The account of this gun man’s life is narrated as biography, with dates and places and reference to historical documents. We are told for example, “The first recorded confrontation between the whiskey runner and the marshal took place in June 1866.” The entire text of personal letters is also included at key points.
As biographies do, it weighs the credibility of evidence and speculates on interpretations of incomplete facts. It slips in and out of chronological sequence, alluding to events that occur much later. At one point it cites the recollection of the last surviving witness of a gun battle, a child at the time, who lived until 1936.
|Dime novel, 1860|
Bare fact, in Eslteman’s treatment of it, is adorned instead with the many forms of irony, a fictional biography being one of them. Another is the way the telling of the story slips easily between the historian’s objectivity and the knowing narration of an omniscient author.
A statement of fact makes a removed report of an incident grounded in solid reality:
Earl Weathers’s brother drew a Peacemaker on the ex-defendant on Miller’s way out of the courthouse and was shot to death by two deputy U.S. marshals standing nearby. Gouges made by the stray bullets are still visible on the lobby’s marble walls.
That same narrative voice is not only privy to Miller’s thoughts and emotions. It also has an attitude. After killing his second man, an Indian, the youth rides off exhilarated.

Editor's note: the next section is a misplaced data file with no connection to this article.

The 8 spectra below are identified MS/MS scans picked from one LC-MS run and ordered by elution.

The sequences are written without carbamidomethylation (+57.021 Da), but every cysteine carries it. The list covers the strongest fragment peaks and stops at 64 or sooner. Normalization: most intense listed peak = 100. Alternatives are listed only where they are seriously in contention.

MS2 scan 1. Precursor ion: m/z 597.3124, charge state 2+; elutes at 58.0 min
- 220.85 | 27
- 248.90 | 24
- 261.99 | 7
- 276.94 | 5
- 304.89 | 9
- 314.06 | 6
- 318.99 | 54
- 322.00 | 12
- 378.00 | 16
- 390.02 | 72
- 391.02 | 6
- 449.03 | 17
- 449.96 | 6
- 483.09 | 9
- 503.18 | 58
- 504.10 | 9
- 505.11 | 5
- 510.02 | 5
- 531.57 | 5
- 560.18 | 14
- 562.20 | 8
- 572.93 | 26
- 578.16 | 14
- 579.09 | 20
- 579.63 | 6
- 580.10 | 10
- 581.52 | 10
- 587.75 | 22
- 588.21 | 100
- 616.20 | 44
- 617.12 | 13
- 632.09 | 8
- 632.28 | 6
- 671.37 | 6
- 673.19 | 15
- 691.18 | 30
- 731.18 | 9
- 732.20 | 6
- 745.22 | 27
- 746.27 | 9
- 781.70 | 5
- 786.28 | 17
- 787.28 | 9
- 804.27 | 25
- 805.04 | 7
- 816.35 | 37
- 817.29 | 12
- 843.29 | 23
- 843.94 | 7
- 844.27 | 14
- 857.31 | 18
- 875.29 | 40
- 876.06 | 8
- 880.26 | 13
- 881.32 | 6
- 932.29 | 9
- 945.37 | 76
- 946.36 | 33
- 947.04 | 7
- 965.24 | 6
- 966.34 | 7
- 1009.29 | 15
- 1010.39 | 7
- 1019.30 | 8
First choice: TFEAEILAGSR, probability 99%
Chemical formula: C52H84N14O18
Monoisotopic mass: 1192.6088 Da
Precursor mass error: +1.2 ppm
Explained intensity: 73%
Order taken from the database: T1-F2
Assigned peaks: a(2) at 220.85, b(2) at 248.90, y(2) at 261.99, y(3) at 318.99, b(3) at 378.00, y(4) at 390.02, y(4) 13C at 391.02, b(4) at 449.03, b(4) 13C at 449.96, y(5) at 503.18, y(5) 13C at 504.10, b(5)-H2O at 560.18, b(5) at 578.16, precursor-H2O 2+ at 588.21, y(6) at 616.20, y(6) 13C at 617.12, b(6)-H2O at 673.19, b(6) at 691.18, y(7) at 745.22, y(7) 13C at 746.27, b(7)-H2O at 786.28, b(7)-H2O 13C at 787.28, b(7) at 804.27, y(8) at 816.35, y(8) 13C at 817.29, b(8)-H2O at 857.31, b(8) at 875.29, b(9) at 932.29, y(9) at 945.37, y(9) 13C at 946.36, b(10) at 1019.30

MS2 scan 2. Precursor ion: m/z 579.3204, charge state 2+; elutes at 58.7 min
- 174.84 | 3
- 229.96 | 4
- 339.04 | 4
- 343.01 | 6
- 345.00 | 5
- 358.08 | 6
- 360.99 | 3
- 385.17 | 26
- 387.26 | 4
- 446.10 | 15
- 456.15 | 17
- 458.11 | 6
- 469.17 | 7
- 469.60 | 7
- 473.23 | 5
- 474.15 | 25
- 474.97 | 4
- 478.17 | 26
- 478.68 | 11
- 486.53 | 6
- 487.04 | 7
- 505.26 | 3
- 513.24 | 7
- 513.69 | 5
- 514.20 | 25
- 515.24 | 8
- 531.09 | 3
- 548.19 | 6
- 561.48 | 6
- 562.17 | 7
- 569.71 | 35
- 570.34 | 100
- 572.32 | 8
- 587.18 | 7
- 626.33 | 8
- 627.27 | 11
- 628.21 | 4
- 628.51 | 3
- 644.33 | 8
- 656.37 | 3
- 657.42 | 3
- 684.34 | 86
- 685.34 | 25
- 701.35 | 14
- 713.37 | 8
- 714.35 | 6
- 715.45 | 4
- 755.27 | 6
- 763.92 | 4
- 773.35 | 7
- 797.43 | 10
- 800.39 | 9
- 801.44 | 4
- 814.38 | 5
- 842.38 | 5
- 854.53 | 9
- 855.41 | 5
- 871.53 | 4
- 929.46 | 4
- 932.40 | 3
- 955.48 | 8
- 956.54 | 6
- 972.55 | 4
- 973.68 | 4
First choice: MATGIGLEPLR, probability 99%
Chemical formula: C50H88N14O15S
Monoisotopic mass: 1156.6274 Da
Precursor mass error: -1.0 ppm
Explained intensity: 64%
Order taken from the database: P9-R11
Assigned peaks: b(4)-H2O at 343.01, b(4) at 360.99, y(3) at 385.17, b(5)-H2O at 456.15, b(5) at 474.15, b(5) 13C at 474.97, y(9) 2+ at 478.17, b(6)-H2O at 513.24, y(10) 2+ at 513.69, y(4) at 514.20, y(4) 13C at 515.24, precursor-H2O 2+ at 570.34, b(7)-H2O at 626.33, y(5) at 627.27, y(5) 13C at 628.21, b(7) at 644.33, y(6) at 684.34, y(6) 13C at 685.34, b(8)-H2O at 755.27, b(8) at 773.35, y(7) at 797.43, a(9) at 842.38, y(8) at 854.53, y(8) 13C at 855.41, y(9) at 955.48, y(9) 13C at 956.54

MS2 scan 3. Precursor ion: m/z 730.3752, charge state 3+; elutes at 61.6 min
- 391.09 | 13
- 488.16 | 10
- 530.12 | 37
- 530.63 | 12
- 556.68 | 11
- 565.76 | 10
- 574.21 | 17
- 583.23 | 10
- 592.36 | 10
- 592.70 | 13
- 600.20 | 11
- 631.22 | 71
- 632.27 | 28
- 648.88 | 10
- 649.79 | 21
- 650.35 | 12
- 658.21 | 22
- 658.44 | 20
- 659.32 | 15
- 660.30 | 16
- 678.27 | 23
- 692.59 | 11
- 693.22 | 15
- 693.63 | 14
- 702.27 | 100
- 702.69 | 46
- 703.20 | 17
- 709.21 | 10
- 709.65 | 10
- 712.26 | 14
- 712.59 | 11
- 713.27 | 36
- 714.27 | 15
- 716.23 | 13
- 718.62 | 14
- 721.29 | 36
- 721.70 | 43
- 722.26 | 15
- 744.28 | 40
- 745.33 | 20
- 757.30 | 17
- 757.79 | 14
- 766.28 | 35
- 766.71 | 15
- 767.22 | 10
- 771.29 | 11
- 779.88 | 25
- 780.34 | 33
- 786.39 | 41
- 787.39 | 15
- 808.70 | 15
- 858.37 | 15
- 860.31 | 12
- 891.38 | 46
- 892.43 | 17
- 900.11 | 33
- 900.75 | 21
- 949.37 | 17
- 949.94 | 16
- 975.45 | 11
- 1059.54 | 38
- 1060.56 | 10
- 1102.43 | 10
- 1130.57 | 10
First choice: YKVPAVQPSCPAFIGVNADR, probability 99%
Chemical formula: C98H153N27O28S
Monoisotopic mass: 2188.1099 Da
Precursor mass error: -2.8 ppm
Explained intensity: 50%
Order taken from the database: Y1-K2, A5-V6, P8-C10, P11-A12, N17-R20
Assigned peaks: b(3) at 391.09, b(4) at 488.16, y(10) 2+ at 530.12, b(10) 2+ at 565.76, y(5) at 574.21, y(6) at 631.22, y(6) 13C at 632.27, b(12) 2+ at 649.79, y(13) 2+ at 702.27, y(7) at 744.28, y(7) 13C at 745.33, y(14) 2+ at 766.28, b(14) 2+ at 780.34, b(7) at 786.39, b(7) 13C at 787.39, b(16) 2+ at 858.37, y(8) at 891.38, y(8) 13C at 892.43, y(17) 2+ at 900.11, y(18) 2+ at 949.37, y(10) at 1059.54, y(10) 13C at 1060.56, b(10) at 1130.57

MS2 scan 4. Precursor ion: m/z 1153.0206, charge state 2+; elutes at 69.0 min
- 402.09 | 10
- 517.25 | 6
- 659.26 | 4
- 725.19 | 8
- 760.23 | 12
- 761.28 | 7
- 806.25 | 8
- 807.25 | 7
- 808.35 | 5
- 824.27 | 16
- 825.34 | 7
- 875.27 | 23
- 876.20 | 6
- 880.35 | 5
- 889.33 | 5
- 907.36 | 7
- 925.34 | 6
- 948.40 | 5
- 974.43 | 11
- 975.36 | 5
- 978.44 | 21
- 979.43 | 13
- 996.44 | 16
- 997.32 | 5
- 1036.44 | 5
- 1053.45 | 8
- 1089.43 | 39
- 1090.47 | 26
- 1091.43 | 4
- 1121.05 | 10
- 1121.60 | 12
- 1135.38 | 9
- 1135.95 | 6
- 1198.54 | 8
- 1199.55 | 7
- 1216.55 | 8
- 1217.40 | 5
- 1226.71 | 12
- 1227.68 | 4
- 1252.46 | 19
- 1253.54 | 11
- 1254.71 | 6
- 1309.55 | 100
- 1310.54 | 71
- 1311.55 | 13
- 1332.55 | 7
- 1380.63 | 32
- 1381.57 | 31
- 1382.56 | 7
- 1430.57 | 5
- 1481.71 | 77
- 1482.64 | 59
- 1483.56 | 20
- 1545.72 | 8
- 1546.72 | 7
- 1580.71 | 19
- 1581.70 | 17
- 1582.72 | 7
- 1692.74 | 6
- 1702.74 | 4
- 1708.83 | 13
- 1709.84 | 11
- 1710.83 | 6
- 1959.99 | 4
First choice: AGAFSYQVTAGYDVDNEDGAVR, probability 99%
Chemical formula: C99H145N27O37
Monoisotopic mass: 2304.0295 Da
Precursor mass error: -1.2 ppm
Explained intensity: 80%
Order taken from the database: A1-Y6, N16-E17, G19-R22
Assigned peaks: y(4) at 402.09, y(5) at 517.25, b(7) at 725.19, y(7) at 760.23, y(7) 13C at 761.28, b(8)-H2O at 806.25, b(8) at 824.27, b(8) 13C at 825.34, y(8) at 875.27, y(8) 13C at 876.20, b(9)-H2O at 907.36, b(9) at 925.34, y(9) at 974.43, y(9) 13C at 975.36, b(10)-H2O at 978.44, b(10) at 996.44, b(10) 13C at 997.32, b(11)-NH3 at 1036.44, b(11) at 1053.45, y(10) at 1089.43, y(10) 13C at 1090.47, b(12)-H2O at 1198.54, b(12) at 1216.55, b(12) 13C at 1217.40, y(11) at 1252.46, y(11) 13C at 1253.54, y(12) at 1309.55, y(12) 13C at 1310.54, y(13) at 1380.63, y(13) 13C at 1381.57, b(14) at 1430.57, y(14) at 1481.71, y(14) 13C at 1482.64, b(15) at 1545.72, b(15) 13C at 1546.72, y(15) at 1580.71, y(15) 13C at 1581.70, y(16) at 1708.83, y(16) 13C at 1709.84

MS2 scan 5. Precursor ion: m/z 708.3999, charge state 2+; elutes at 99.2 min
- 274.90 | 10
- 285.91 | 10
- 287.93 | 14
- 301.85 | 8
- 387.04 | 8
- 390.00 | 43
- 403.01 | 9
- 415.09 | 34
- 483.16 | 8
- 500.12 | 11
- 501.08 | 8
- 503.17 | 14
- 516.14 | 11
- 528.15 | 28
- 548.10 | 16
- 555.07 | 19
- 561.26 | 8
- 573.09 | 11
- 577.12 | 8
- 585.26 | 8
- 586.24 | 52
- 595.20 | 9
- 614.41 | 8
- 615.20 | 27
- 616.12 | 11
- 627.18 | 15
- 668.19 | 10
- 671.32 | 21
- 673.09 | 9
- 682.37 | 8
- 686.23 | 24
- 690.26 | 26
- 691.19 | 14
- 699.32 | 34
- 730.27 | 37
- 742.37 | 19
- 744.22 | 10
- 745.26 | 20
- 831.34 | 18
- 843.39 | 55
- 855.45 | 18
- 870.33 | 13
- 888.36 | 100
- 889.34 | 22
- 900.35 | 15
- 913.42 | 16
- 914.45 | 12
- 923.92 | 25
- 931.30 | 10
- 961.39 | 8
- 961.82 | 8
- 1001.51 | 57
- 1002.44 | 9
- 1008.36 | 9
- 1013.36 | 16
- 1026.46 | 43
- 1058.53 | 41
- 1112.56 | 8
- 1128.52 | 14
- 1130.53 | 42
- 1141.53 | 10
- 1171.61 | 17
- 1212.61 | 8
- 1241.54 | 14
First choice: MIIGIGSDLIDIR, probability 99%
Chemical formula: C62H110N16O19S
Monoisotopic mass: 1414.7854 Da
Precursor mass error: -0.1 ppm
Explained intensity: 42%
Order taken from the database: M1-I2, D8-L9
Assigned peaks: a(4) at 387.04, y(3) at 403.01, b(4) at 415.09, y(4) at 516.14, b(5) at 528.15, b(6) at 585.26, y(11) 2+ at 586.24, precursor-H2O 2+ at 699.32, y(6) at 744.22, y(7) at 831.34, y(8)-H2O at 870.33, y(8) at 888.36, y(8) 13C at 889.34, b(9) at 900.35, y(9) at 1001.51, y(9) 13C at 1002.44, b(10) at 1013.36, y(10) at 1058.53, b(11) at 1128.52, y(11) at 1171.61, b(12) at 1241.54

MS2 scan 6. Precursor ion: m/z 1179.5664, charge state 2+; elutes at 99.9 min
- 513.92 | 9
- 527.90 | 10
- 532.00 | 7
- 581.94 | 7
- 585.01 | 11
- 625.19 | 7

He felt fresh-born. At the time he confused the feeling with freedom, but in later years he would come to know it as the inevitable aftermath of having killed.
The novel is rich in colorful detail as it populates the West with sharply defined characters, each one of a kind. Nearly everyone is introduced with a full description of their appearance: clothing, height, build, hair, beard, and eye color. As one example, we get
a small man shorter than Miller, in a dark gray suit and black cravat with a steel watch chain strung across a thickening middle. There was more gray than black in his close-cropped beard and he had a few steely hairs combed diagonally across a skull that was otherwise bare. His eyes were a curious light gray.